Mohammed Al-Ghabri: A Story of Success and Frustration [Archives:1999/13/Science & Technology]

March 29 1999

In Yemen, which is quite an underdeveloped country, innovation and innovators are outlandish terms. That is why, when a person comes out with a claim of having discovered or invented something, the first reponse on people’s face is a wicked smile. That is because we have such a low esteem of ourselves as a nation of achievers.
The reason is that, as a nation we are totally dependant on others to feed us. As indviduals, we don’t even know what we consume. This complete dependence on the outside world has turned what was once a “great civilization” into a parasitic population of free-riders.
There is nothing more telling in our state of affairs than the fact that there is patent registration procedure in Yemen. The Ministry of Trade and Supply as well as the Ministry of Industry are supposed to be handling such matters, but they are actually at a loss when someone comes for the service.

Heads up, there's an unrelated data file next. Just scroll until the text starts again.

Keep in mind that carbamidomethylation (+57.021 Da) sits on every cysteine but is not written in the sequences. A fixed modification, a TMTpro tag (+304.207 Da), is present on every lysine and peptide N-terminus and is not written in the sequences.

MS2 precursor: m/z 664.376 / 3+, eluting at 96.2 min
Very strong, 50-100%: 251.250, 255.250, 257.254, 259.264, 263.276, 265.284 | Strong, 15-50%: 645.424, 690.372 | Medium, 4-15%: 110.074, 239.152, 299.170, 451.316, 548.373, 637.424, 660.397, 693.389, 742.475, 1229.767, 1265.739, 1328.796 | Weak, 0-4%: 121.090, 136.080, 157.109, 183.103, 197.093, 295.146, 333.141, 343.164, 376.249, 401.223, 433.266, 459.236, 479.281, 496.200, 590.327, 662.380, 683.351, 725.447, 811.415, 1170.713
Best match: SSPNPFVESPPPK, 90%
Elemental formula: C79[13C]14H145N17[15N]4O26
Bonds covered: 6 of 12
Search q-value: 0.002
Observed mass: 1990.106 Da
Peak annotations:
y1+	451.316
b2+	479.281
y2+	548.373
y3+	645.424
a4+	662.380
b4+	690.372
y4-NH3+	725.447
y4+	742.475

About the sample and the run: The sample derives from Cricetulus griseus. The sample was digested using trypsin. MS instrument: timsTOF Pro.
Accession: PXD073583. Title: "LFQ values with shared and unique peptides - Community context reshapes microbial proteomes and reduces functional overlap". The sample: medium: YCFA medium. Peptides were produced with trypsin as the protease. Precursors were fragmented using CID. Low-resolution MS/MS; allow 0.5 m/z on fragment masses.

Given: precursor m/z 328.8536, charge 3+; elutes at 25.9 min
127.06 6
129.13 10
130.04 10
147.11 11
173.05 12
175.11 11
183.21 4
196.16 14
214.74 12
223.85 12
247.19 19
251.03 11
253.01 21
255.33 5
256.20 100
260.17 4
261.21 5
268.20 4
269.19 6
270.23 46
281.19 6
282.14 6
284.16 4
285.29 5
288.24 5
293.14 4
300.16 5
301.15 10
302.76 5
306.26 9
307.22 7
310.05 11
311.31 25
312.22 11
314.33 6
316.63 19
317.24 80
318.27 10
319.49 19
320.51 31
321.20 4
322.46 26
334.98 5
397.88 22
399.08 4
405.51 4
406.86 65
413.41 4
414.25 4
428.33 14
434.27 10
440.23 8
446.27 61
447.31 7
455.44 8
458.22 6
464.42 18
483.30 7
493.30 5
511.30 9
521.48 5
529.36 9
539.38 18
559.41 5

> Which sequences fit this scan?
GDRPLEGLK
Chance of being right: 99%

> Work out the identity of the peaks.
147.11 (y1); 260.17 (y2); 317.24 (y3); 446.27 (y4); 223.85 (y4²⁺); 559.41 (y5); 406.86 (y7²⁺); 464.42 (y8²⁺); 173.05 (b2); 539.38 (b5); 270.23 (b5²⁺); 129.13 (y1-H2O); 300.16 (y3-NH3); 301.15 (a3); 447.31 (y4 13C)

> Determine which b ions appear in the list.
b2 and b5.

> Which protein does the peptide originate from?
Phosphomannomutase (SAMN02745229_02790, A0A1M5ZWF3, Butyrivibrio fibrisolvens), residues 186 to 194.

In such place any civilized feat might end in a heap of oblivion or neglect. Yet, the few-and-far-between promising talents are end up getting lip service.
One of these stories is about Mohammed Al-Ghabri, a budding Yemeni inventor. His first innovation was a mobile biogas plant which can be used in place of natural gas for heating or lighting. Mr. Al-Ghabri went through difficult times trying to introduce himself to the relevant circles. Each time he took with him the design and prototype of his invention, till finally he found some attentive ears – not in Yemen, but in the United Arab Emirates. He was invited by the Sharajah First Arab Youth Forum in December 1998, where Mohammed’s invention received full appreciation. The scientific Tribunal Committee conferred him with honors. The inventor was awarded a patent certificate.
Mohammed Al-Ghabry’s activity did not stop at the bio gas generator. He has also designed a system that can be used in reducing air pollution. However he is yet to complete his experiments. The reducing air pollution system will be useful to help solve the increasing problem of air pollution especially in Sanaa,” he explained.
The question remains. How can our society nurture local talents and skills if it ignores achievers?